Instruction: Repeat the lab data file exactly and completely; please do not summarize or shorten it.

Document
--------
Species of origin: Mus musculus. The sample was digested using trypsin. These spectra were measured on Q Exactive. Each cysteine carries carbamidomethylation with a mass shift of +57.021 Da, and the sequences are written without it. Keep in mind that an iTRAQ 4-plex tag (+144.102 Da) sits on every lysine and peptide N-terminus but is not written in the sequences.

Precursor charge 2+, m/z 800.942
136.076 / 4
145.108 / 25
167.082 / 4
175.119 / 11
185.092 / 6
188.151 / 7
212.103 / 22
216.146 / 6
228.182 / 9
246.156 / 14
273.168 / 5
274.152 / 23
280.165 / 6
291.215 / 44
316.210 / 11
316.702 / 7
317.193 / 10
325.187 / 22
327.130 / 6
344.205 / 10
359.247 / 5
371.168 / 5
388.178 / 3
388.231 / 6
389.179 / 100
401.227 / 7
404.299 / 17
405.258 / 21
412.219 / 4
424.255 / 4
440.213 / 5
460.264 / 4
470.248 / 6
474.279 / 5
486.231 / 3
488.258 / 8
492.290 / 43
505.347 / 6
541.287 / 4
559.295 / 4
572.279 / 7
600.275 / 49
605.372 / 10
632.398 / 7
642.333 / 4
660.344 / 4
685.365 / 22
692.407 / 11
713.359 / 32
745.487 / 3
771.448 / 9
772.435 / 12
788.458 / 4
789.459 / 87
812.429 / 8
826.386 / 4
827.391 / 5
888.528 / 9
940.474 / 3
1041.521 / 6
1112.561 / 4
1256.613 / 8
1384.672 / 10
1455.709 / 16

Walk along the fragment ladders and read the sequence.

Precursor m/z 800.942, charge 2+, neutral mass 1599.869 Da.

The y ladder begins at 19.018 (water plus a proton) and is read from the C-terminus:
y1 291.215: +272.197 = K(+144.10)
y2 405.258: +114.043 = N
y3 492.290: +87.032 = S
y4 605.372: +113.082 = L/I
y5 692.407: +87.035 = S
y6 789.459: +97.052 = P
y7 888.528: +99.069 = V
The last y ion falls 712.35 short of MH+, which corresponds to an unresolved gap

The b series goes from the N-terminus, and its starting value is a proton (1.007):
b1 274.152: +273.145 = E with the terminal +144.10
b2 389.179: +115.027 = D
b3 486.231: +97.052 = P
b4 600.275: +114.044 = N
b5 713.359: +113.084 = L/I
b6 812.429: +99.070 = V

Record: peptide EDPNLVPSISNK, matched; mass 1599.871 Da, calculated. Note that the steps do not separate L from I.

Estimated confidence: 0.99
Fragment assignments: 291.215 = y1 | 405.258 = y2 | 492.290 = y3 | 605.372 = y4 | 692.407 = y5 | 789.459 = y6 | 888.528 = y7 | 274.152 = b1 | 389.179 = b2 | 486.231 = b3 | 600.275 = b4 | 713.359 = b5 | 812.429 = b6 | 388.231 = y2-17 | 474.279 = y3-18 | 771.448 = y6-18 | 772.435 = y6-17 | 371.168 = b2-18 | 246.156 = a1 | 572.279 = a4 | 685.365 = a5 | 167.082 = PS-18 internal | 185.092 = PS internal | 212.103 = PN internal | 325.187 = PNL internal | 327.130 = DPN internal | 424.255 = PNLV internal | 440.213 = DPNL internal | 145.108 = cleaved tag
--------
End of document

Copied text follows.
Species of origin: Mus musculus. The sample was digested using trypsin. These spectra were measured on Q Exactive. Each cysteine carries carbamidomethylation with a mass shift of +57.021 Da, and the sequences are written without it. Keep in mind that an iTRAQ 4-plex tag (+144.102 Da) sits on every lysine and peptide N-terminus but is not written in the sequences.

Precursor charge 2+, m/z 800.942
136.076 / 4
145.108 / 25
167.082 / 4
175.119 / 11
185.092 / 6
188.151 / 7
212.103 / 22
216.146 / 6
228.182 / 9
246.156 / 14
273.168 / 5
274.152 / 23
280.165 / 6
291.215 / 44
316.210 / 11
316.702 / 7
317.193 / 10
325.187 / 22
327.130 / 6
344.205 / 10
359.247 / 5
371.168 / 5
388.178 / 3
388.231 / 6
389.179 / 100
401.227 / 7
404.299 / 17
405.258 / 21
412.219 / 4
424.255 / 4
440.213 / 5
460.264 / 4
470.248 / 6
474.279 / 5
486.231 / 3
488.258 / 8
492.290 / 43
505.347 / 6
541.287 / 4
559.295 / 4
572.279 / 7
600.275 / 49
605.372 / 10
632.398 / 7
642.333 / 4
660.344 / 4
685.365 / 22
692.407 / 11
713.359 / 32
745.487 / 3
771.448 / 9
772.435 / 12
788.458 / 4
789.459 / 87
812.429 / 8
826.386 / 4
827.391 / 5
888.528 / 9
940.474 / 3
1041.521 / 6
1112.561 / 4
1256.613 / 8
1384.672 / 10
1455.709 / 16

Walk along the fragment ladders and read the sequence.

Precursor m/z 800.942, charge 2+, neutral mass 1599.869 Da.

The y ladder begins at 19.018 (water plus a proton) and is read from the C-terminus:
y1 291.215: +272.197 = K(+144.10)
y2 405.258: +114.043 = N
y3 492.290: +87.032 = S
y4 605.372: +113.082 = L/I
y5 692.407: +87.035 = S
y6 789.459: +97.052 = P
y7 888.528: +99.069 = V
The last y ion falls 712.35 short of MH+, which corresponds to an unresolved gap

The b series goes from the N-terminus, and its starting value is a proton (1.007):
b1 274.152: +273.145 = E with the terminal +144.10
b2 389.179: +115.027 = D
b3 486.231: +97.052 = P
b4 600.275: +114.044 = N
b5 713.359: +113.084 = L/I
b6 812.429: +99.070 = V

Record: peptide EDPNLVPSISNK, matched; mass 1599.871 Da, calculated. Note that the steps do not separate L from I.

Estimated confidence: 0.99
Fragment assignments: 291.215 = y1 | 405.258 = y2 | 492.290 = y3 | 605.372 = y4 | 692.407 = y5 | 789.459 = y6 | 888.528 = y7 | 274.152 = b1 | 389.179 = b2 | 486.231 = b3 | 600.275 = b4 | 713.359 = b5 | 812.429 = b6 | 388.231 = y2-17 | 474.279 = y3-18 | 771.448 = y6-18 | 772.435 = y6-17 | 371.168 = b2-18 | 246.156 = a1 | 572.279 = a4 | 685.365 = a5 | 167.082 = PS-18 internal | 185.092 = PS internal | 212.103 = PN internal | 325.187 = PNL internal | 327.130 = DPN internal | 424.255 = PNLV internal | 440.213 = DPNL internal | 145.108 = cleaved tag